Happy 50th, Woodstock!

As a nod to the legendary Music Festival held at Bethel Woods, New York, I am sharing a few photos taken at the site on my and hubby’s visit in 2010.

Happy 50th Anniversary, Woodstock!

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The Shard, London

On this day, back in 2013, I was in London at Saint Paul Cathedral’s tower staring at The Shard! It was my first time in England and the fulfillment of a lifelong dream to visit.

What is The Shard? It is a 95-storey glass skyscraper in Southwark, London. It is the tallest building in the United Kingdom and the European Union. Definitely an impressive sight from Saint Paul Cathedral!

Ponche Segoviano

This dessert is a local favorite in Segovia, and not easy to find outside the city where it was invented in 1926 by a local confectioner. Ponche Segoviano is a layered cake with custard and marzipan, topped with criss-crossed caramelized sugar.

There is a patent to the original recipe and it’s a secret. Restaurants and cafes have their versions, and Segovian households have their own family recipe.

Pasteleria Limon y Menta reportedly makes the best Ponche Segoviano. It is located at Calle Infanta Isabel, 2 in Segovia.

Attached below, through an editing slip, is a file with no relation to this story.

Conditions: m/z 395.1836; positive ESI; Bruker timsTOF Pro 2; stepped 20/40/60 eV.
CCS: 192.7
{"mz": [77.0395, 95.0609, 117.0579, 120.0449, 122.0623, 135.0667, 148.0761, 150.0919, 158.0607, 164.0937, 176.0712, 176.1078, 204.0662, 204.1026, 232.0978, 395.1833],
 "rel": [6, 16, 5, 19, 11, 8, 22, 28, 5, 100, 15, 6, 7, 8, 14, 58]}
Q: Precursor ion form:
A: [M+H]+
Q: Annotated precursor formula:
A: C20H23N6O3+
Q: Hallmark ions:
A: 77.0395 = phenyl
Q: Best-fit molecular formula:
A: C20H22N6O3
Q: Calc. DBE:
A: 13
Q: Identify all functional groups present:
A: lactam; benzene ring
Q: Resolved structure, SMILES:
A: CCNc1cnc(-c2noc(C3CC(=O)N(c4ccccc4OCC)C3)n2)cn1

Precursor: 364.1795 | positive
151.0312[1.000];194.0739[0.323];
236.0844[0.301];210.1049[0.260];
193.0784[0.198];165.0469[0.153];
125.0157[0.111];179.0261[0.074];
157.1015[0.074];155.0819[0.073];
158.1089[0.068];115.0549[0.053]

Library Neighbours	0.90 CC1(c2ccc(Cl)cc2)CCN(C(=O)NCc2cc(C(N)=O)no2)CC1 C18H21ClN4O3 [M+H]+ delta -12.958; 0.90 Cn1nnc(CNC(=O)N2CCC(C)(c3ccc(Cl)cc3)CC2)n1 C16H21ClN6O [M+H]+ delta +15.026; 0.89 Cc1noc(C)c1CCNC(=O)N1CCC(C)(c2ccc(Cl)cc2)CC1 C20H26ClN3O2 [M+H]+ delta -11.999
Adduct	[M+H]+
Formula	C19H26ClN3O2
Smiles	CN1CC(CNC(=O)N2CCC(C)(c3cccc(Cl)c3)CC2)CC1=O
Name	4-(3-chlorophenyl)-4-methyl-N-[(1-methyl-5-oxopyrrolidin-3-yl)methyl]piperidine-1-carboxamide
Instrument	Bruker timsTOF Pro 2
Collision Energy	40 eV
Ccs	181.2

My to go Ponche Segoviano wrapped like a gift. It was a gift to my taste buds!

Of course, I had to try this Segovian dessert. The flavors of the custard and marzipan danced in my taste buds. What a yummy dessert!

In Focus: Acueducto de Segovia

This amazing structure perked my interest. I wanted to know more about it. Here’s what I learned.

What is Acueducto de Segovia?

Acueducto de Segovia is an ancient aqueduct in Segovia, Spain. An aqueduct carries water from a source to a distribution point far from the source. Segovia’s aqueduct is made of granite blocks. It has 167 arches. At its tallest, the aqueduct is 28.5 meters, including the foundation which is nearly 6 meters.

Who built it?

Ancient Romans built the aqueduct of Segovia. The Ancient Romans were citizens of Ancient Rome which rose to power in the 8th Century BC and fell in the 5th Century AD.

When was it built?

Geza Alfoldy, a Hungarian historian of Ancient history, determined by studying the anchors that held the missing letters on the dedication plaque of the aqueduct, that its construction was ordered by Emperor Dominitian who reigned from AD 81-96.

Why was it built?

Aqueducts were built by the Ancient Romans to provide a constant flow of water to cities and towns for public baths, fountains, and households. The Acueducto de Segovia brought water from Fuente Fria river to the city.

Significance Today:

The Aqueduct of Segovia is one of the best-preserved elevated Roman aqueducts. It is designated by UNESCO as a World Heritage Site for its Outstanding Univeral Value as a best known civil engineering feat of the Ancient Romans.

Sources:

1. https://www.amusingplanet.com/2012/09/5-magnificent-aqueducts-of-ancient.html?m=1

2. https://www.google.com/amp/s/www.history.com/.amp/topics/ancient-rome/ancient-rome

3. https://whc.unesco.org/en/list/311/

4. https://en.m.wikipedia.org/wiki/Aqueduct_of_Segovia

Ticking Off My Travel Goals, One Place at a Time